Cuba, a place from home.

Cuba. It meant nothing to me. Even in the days of my fascination with the Spanish language and then in the months when my feet found delight in salsa beats, it meant nothing to me. But I soon discovered the world of salsa cubana, son, and rumba; I stumbled on the history of Afro Cubans, the travel of my beloved Yoruba, and the making of Santeria. Then it meant something.

So I travelled to Santiago de Cuba. So bent was I on getting there that I braved sixteen hours of travel from Havana, in a vehicle without a restroom. This may only be appreciated in the light of my burden of terrible motion sickness and an anxious bladder. But you see, I was bent on getting there. I got there excited quickly forgetting any discomfort suffered and I was delighted to play la santiagüera—that was more believable for many than a dark skinned tourist—for a few days even though as soon I opened my mouth or put on my Mexican sombrero, the real los santigüeros would call my bluff. Many things fascinated me about this proud city and I could write you pages about their food, climate, houses, jineteros, and some. But my sum up of this place central to Afro Cuba, Santeria, the Cuban revolution, and the connection of Cuba with its Carribean neighbours came to this: “there’s not much in Santiago de Cuba, not the brilliant night lights of London nor the flamboyance that defines Lagos. But, its charm lingers still, on its paved streets where you can hear the chorus of its son and see the gayness of its people; there lies the beauty of this place that sees itself the city of heroes”.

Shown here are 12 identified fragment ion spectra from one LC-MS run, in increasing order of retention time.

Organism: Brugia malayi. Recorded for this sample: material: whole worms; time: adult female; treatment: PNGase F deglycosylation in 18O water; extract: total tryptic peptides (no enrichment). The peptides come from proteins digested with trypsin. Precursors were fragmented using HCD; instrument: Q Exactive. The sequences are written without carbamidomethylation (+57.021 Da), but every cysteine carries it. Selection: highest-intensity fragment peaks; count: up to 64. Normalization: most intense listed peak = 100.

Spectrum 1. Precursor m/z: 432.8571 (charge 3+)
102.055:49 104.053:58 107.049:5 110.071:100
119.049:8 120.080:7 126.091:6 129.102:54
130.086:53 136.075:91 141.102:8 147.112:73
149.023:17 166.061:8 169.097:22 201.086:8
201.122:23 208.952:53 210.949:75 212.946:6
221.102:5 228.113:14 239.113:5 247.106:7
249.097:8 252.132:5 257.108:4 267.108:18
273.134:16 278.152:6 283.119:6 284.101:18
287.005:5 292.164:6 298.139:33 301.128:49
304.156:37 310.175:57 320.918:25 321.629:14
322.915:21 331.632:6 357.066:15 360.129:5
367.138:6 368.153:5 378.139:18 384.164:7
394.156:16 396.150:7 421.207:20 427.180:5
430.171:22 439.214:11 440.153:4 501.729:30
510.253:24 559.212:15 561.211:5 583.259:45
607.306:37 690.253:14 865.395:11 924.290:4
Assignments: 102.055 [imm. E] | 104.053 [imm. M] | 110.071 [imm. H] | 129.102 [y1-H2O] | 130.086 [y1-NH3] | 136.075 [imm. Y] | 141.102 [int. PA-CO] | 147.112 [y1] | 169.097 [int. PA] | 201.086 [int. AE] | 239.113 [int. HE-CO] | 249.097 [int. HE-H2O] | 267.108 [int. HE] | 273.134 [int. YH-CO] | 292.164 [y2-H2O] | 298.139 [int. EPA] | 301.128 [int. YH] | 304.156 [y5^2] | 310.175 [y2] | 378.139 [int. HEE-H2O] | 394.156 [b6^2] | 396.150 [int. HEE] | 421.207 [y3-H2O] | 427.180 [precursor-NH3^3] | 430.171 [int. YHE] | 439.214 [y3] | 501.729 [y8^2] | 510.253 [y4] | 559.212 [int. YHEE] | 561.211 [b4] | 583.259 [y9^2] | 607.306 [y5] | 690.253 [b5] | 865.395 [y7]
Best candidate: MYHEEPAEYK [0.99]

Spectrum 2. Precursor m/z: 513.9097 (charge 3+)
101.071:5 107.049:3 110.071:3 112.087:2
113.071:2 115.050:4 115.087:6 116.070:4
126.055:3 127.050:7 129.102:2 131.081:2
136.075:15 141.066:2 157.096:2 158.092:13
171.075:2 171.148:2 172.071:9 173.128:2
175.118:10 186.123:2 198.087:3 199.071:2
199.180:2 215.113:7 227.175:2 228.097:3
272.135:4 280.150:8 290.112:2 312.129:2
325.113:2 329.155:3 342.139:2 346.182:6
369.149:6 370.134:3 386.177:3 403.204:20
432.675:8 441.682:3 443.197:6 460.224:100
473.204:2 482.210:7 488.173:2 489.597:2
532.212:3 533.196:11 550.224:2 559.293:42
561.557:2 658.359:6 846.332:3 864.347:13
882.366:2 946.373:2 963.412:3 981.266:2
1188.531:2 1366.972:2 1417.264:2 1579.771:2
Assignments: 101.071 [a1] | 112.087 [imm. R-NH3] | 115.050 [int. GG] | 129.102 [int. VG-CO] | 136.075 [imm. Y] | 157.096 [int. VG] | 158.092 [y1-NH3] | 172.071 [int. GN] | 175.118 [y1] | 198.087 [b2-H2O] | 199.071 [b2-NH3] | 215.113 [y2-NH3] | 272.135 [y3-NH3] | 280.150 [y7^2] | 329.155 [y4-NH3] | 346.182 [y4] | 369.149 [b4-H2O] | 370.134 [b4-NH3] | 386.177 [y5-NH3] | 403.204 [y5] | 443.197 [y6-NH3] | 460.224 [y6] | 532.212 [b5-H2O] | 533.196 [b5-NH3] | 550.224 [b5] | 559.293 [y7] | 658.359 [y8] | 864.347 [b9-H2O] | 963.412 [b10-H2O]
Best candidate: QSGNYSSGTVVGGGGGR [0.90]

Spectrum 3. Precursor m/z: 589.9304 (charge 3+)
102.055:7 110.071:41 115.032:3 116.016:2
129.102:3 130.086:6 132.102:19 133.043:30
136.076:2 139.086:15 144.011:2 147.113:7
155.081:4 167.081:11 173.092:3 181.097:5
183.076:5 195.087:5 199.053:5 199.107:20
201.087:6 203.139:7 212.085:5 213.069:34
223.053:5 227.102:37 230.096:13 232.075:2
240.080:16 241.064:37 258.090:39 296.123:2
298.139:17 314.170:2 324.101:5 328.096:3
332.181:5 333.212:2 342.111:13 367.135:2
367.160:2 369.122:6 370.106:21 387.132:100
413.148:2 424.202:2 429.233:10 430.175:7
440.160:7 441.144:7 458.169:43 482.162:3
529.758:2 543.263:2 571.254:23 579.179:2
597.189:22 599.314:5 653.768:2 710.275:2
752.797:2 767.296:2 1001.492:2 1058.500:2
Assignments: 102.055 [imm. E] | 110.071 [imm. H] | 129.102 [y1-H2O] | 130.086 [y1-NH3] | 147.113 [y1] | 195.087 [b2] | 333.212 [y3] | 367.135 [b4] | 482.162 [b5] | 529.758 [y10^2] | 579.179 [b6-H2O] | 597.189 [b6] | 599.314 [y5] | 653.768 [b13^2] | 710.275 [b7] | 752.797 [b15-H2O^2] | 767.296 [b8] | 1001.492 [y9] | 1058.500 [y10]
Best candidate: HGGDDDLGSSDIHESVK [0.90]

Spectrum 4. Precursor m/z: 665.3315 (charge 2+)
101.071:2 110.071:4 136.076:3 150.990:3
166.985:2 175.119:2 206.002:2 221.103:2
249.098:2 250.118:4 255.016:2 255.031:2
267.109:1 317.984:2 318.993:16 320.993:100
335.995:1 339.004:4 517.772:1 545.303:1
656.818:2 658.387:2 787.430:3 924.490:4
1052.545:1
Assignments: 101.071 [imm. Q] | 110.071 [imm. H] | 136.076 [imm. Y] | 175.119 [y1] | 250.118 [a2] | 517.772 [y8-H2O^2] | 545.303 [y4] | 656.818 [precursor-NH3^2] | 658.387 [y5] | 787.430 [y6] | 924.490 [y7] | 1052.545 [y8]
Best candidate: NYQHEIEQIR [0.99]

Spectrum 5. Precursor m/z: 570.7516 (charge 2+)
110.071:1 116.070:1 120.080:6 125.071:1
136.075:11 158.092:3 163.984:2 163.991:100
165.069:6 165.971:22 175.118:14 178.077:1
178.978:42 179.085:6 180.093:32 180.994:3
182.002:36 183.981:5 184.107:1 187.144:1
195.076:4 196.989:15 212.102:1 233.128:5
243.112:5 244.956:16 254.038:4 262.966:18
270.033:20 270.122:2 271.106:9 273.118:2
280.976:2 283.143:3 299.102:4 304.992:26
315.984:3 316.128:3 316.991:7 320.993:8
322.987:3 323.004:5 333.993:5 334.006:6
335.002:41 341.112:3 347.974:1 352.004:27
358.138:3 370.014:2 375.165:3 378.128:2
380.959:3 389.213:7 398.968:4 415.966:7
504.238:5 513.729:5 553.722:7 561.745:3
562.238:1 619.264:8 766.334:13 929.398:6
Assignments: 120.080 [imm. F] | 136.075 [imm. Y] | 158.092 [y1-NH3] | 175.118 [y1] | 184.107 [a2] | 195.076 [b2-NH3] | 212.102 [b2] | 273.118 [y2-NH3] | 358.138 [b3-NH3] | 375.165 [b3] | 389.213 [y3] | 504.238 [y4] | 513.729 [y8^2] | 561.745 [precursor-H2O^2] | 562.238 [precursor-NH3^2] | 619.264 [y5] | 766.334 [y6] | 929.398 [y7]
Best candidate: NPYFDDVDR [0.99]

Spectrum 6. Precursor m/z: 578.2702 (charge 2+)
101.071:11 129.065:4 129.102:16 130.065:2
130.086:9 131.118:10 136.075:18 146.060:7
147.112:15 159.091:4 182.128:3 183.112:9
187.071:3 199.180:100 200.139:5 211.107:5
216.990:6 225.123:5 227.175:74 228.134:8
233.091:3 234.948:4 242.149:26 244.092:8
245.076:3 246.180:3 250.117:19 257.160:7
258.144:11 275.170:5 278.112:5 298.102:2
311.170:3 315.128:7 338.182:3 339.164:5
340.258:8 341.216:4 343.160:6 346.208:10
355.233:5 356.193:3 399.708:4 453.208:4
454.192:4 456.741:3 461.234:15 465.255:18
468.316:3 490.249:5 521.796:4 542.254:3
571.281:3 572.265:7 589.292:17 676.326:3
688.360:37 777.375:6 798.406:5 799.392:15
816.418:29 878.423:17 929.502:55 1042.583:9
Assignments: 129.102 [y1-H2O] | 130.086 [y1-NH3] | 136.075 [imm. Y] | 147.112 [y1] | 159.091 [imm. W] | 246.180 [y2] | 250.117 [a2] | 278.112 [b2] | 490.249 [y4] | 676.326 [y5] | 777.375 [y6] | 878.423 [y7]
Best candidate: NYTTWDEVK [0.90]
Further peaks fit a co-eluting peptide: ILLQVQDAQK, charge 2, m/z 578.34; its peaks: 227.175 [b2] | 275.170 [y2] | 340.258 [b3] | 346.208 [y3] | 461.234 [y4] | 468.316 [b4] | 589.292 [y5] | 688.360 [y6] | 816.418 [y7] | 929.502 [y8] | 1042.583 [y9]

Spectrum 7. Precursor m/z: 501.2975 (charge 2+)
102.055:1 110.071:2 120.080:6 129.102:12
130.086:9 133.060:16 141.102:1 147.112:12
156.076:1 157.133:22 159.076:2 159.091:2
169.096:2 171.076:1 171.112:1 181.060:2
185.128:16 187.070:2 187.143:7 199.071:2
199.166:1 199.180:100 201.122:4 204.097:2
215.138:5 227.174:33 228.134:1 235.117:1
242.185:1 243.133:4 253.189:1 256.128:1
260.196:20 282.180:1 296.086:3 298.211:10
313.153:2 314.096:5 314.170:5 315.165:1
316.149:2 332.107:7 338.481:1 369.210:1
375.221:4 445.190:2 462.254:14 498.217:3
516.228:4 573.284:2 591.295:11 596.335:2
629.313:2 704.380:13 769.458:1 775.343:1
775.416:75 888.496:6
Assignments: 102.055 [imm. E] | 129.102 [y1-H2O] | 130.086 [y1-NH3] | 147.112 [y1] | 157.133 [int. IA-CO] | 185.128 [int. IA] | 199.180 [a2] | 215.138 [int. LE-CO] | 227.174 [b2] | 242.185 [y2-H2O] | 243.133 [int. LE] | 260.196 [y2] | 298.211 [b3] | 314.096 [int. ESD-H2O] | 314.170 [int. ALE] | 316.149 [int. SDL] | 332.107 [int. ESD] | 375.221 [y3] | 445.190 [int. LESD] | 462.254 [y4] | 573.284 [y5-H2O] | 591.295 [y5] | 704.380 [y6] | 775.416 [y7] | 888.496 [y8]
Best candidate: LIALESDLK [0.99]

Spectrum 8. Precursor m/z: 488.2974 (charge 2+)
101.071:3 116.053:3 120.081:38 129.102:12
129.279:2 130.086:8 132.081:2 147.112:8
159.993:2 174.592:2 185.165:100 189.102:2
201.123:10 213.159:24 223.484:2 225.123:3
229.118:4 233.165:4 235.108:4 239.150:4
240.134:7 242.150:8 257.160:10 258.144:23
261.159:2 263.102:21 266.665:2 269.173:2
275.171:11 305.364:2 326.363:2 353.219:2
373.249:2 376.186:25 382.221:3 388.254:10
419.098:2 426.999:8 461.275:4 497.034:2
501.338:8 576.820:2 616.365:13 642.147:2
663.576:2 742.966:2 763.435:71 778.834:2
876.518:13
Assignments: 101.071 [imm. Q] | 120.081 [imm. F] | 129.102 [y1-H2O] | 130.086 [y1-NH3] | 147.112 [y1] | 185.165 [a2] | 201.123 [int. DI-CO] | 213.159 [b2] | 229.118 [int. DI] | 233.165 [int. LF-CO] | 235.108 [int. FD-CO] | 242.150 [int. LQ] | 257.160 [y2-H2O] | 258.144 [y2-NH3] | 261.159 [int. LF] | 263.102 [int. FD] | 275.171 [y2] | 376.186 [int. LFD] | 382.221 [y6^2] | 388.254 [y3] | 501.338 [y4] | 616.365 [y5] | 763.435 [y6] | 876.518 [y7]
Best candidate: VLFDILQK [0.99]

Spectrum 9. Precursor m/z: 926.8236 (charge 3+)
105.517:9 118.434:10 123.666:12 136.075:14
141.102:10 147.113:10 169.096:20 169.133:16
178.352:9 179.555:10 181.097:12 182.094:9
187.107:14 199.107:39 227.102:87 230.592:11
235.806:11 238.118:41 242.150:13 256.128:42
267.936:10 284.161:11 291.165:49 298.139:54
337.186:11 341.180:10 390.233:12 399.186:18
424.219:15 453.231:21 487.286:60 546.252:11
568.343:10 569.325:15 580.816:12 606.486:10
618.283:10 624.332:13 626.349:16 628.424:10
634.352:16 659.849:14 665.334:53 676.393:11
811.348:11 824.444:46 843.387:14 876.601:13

Next stop was La Boca. This was pure accident, or providence. I was supposed to be in Trinidad the town 15 minutes away. But I found myself in the village La Boca. La Boca was full of surprises. I arrived in time for breakfast at my casa particular, which I had in front of the private coral reef beach, and while I was waiting to be checked in, I wandered around Carratera Ancon, the major road connecting the village to Playa Ancon the neighbouring resort. I had thought myself alone with just the occasional bird flying by, the gentle sea calling to me, and the mountains giving me a bland stare. I almost had a fit when I realised what else was sharing this surreal space: for the first time in my life, I, who was born and bred in the city of Ilé-Ifè sang of in songs as the source of the Yorùbá people, saw my very first òrìṣà (well, they will call it ochá) ritual, in Cuba! and the soundtrack was in Yorùbá. It was like in the movies. They were by a tree clothed in white wrappers tied as appropriate for their respective gender with a goat waiting its turn and some fruits and flowers. It seemed like a healing ritual but it felt rude to stare or even listen too seriously so I moved on but thinking deeply about this experience.